Consult your furnace owner's manual for a diagram that shows the exact location of the "Limit Control" switch, if necessary.
Though resetting a Lennox furnace will clear minor mechanical malfunctions, it will not fix underlying problems, such as faulty internal components. If your furnace shuts off again after being reset, contact Lennox for troubleshooting and repair advice or to schedule a repair appointment.
Lennox International came into being in 1895 when founder Dave Lennox invented, manufactured and marketed the world's first riveted-steel furnace. Today, Lennox International manufactures a line of gas, oil and electric furnaces for residential customers in the United States. If your Lennox furnace overheats or experiences a similar malfunction, a safety component known as a limit switch may cause the appliance to turn off automatically. It's simple to reset a Lennox furnace and have it working again in seconds.
Switch off the electrical supply to the Lennox furnace from your electrical service panel to eliminate the risk of electrical injury during the resetting process. Flip the circuit breaker switch labeled "Furnace" or "Heating System" into the "Off" position and leave it there.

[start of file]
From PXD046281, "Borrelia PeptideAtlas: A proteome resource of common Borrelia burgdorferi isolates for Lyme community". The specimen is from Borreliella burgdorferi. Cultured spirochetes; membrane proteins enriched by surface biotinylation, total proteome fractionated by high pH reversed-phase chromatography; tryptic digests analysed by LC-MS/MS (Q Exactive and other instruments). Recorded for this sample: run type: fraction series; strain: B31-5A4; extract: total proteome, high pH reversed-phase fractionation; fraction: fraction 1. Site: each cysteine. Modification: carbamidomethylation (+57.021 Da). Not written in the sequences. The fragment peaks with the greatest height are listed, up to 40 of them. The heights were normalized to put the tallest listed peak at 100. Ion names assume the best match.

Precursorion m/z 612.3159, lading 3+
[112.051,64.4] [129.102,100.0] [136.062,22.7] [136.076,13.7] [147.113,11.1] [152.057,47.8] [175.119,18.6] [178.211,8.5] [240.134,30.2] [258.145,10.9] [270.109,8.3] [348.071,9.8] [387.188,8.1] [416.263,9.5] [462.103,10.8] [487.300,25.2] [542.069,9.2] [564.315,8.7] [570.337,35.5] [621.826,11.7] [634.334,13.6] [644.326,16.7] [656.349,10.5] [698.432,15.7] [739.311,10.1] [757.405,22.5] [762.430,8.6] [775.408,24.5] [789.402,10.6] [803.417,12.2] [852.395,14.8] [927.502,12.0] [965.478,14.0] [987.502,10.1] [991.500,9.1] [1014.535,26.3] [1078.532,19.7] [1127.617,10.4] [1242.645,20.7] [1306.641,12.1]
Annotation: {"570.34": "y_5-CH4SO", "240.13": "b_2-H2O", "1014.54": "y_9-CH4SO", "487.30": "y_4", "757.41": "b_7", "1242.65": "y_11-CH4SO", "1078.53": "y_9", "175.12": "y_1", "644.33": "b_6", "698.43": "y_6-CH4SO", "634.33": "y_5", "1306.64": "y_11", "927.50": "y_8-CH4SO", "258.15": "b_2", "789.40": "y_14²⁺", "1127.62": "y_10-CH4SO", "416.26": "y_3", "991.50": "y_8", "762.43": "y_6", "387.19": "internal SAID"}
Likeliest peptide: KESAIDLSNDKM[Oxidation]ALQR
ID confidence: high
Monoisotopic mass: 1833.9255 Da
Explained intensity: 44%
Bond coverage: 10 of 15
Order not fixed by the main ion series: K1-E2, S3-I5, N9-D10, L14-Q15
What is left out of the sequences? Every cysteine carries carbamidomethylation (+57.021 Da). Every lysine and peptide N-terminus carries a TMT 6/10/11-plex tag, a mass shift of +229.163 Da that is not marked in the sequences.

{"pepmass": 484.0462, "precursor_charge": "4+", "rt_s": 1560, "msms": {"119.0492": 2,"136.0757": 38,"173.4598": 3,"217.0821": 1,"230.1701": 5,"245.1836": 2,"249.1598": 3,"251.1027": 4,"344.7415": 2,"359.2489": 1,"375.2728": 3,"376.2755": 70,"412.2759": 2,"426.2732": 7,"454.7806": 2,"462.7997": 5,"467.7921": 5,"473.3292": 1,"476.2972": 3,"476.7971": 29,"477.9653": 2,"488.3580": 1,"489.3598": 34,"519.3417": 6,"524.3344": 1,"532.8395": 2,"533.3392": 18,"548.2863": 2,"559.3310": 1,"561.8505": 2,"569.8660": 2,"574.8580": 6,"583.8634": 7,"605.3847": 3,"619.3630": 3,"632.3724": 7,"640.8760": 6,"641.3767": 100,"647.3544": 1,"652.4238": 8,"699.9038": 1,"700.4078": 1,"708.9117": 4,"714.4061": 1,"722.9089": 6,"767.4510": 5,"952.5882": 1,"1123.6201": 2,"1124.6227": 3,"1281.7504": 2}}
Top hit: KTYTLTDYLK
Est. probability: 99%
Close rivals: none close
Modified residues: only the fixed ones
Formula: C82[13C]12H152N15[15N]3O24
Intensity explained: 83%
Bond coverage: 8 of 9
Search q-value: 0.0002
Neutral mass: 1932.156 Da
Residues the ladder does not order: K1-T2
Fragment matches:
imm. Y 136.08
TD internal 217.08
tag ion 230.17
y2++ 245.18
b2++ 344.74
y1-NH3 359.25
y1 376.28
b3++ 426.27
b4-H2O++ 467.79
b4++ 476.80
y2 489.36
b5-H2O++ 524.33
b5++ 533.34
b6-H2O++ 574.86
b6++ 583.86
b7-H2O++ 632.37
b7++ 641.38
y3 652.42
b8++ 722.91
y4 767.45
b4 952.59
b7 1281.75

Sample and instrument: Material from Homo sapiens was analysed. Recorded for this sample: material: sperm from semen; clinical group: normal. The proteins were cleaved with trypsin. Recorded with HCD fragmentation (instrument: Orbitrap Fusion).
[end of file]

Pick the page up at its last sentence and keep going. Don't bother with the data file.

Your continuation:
Take the control access panel off your Lennox furnace. Note the the location of this panel varies; it is the bottom panel on downflow furnaces and the top panel on upflow furnace models. Lift the control panel up and away from the appliance; set it aside.
Examine the exposed furnace components. Look for a raised button or switch to the right of the furnace's ignition control box; this is the "Limit Control" switch.
Press and release the "Limit Control" switch to reset your furnace.
Reverse the removal instructions to replace the furnace control access panel. Return to the electrical service panel and flip the "Furnace" or "Heating System" switch to the "On" position.
Megan Mattingly-Arthur has been writing professionally since 1998. She has contributed to various publications, including "Teen Voices" and "Positive Teens" magazines, as well as a book, "The Young Writer's Guide to Getting Published." Mattingly-Arthur is studying travel and tourism through Penn Foster Career School.